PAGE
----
BioSpace Collaborative

Academic/Biomedical Research
News & Jobs
Biotechnology and Pharmaceutical Channel Medical Device and Diagnostics Channel Clinical Research Channel BioSpace Collaborative    Job Seekers:  Register | Login          Employers:  Register | Login  

NEWSLETTERS
Free Newsletters
Archive
My Subscriptions

NEWS
News by Subject
News by Disease
News by Date
PLoS
Search News
Post Your News
JoVE

CAREER NETWORK
Job Seeker Login
Most Recent Jobs
Search Jobs
Post Resume
Career Fairs
Career Resources
For Employers

HOTBEDS
Regional News
US & Canada
  Biotech Bay
  Biotech Beach
  Genetown
  Pharm Country
  BioCapital
  BioMidwest
  Bio NC
  BioForest
  Southern Pharm
  BioCanada East
  C2C Services & Suppliers™
Europe
Asia

DIVERSITY

PROFILES
Company Profiles

INTELLIGENCE
Research Store

INDUSTRY EVENTS
Research Events
Post an Event
RESOURCES
Real Estate
Business Opportunities

PLoS By Category | Recent PLoS Articles
Non-Clinical Medicine - Science Policy

New Tools for Systematic Evaluation of Teaching Qualities of Medical Faculty: Results of an Ongoing Multi-Center Survey
Published: Friday, October 14, 2011
Author: Onyebuchi A. Arah et al.

by Onyebuchi A. Arah, Joost B. L. Hoekstra, Albert P. Bos, Kiki M. J. M. H. Lombarts

Background

Tools for the evaluation, improvement and promotion of the teaching excellence of faculty remain elusive in residency settings. This study investigates (i) the reliability and validity of the data yielded by using two new instruments for evaluating the teaching qualities of medical faculty, (ii) the instruments' potential for differentiating between faculty, and (iii) the number of residents' evaluations needed per faculty to reliably use the instruments.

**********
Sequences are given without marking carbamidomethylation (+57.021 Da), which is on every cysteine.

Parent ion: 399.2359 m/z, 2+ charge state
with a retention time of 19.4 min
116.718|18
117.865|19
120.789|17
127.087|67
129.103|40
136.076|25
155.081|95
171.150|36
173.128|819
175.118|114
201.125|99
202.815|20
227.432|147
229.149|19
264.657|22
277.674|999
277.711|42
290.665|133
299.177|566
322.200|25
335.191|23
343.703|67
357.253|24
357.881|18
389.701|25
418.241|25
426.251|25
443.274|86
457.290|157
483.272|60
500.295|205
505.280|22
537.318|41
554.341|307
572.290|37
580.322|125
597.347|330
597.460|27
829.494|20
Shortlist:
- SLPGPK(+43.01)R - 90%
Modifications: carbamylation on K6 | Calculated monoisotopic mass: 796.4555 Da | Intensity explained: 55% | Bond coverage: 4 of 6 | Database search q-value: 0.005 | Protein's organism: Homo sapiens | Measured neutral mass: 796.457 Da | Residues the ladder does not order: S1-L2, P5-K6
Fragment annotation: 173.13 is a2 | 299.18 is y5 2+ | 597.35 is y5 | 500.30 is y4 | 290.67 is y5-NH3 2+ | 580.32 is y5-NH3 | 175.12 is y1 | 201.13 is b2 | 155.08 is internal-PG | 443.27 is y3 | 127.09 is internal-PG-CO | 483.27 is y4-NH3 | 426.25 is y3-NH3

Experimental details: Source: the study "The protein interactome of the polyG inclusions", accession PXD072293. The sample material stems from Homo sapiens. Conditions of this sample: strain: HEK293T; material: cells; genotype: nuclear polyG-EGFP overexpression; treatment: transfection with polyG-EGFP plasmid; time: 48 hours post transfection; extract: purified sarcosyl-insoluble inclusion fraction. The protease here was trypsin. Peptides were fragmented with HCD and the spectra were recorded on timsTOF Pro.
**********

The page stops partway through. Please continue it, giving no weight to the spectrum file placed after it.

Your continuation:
Methods and Materials

Multicenter cross-sectional survey among 546 residents and 629 medical faculty representing 29 medical (non-surgical) specialty training programs in the Netherlands. Two instruments—one completed by residents and one by faculty—for measuring teaching qualities of faculty were developed. Statistical analyses included factor analysis, reliability and validity exploration using standard psychometric methods, calculation of the numbers of residents' evaluations needed per faculty to achieve reliable assessments and variance components and threshold analyses.

Results

A total of 403 (73.8%) residents completed 3575 evaluations of 570 medical faculty while 494 (78.5%) faculty self-evaluated. In both instruments five composite-scales of faculty teaching qualities were detected with high internal consistency and reliability: learning climate (Cronbach's alpha of 0.85 for residents' instrument, 0.71 for self-evaluation instrument, professional attitude and behavior (0.84/0.75), communication of goals (0.90/0.84), evaluation of residents (0.91/0.81), and feedback (0.91/0.85). Faculty tended to evaluate themselves higher than did the residents. Up to a third of the total variance in various teaching qualities can be attributed to between-faculty differences. Some seven residents' evaluations per faculty are needed for assessments to attain a reliability level of 0.90.

Conclusions

The instruments for evaluating teaching qualities of medical faculty appear to yield reliable and valid data. They are feasible for use in medical residencies, can detect between-faculty differences and supply potentially useful information for improving graduate medical education.

  More...